Abandonment Issues

In response to the upstart of this blog, a friend wrote to me about how all of her OCD issues ultimately stem from her abandonment issues. I can relate! As a child, my obsessive fears began with a fear of being left by my parents. My parents had their flaws, but they weren’t the sort one sees on the five o’clock news, having left their car full of kids in some isolated parking lot while they fled the scene. Nevertheless, my abandonment issues ran so deep that I structured my young life in such a way as to be surrounded by responsible adults as often as possible. Being left with a random friend’s parents or a baseball coach sent me over the edge. The fear went like this: My parents won’t come to pick me up from baseball practice; the coach will wait awhile and then tell me he has to leave but he’s sure I’ll be fine; I’ll wait until dark when I will begin wandering the streets, alone and in danger; the rest of my life will be a homeless, friendless existence. The end.  To a rational mind, this is absurd. Any number of people would help a stranded kid, and my parents weren’t likely to jump ship on me.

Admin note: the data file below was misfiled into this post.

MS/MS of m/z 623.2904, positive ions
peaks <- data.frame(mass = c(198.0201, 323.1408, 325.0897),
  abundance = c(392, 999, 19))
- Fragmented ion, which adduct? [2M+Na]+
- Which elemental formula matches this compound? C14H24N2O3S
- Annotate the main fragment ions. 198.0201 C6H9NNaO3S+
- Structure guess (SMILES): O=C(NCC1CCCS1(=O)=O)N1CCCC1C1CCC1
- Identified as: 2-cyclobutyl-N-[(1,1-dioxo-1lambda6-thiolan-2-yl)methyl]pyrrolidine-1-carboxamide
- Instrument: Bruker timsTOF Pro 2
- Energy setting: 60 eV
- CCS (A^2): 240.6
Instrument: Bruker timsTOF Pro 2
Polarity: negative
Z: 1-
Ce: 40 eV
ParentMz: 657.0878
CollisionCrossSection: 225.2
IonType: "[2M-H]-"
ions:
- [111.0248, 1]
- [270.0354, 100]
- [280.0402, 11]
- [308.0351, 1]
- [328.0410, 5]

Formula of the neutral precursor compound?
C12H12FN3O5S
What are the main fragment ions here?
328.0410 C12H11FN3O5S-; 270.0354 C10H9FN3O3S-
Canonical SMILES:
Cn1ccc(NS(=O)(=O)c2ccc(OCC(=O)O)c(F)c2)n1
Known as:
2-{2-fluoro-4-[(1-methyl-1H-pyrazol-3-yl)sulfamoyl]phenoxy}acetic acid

Today during a counseling session, I was sharing this fear with my counselor but I worded it differently. I told her that I had a “feeling of abandonment” moreso than a “fear” of it. This was an aha moment for me; there’s a big difference between a fear and a feeling of abandonment. My parents never abandoned me in the physical sense of the word, but there were countless emotional abandonments. I was one of five kids, and during my obsession-filled child, my parents were going through a very rough time in their personal lives and marriage. Even then admit that I got the brunt of their turmoil. To cope, I became a reader of people and a people pleaser. I would (and still do) read people as best I could in order to figure out how to get them to accept me and like me. Anxiously, I would (and still do) look for little clues as to how well I was doing in my efforts to be accepted…in my attempts to ensure that I wouldn’t be abandoned by this new friend.

I suppose this post is related as much to anxiety and childhood psychology as it is to OCD, but for me, as one with OCD, my feelings of abandonment have led to many, many obsessions that center around a quest to be accepted – truly accepted with no hope for rejection. I’ve found it in my marriage, yet ironically, I obsess about my marriage more than anything else these days. I still don’t sense it from my family of origin…while I may be wrong, it feels more like a “be like us or you’re out!” family.

So, friends, I’d like to hear from you…how has the idea of abandonment played a role in your mental health?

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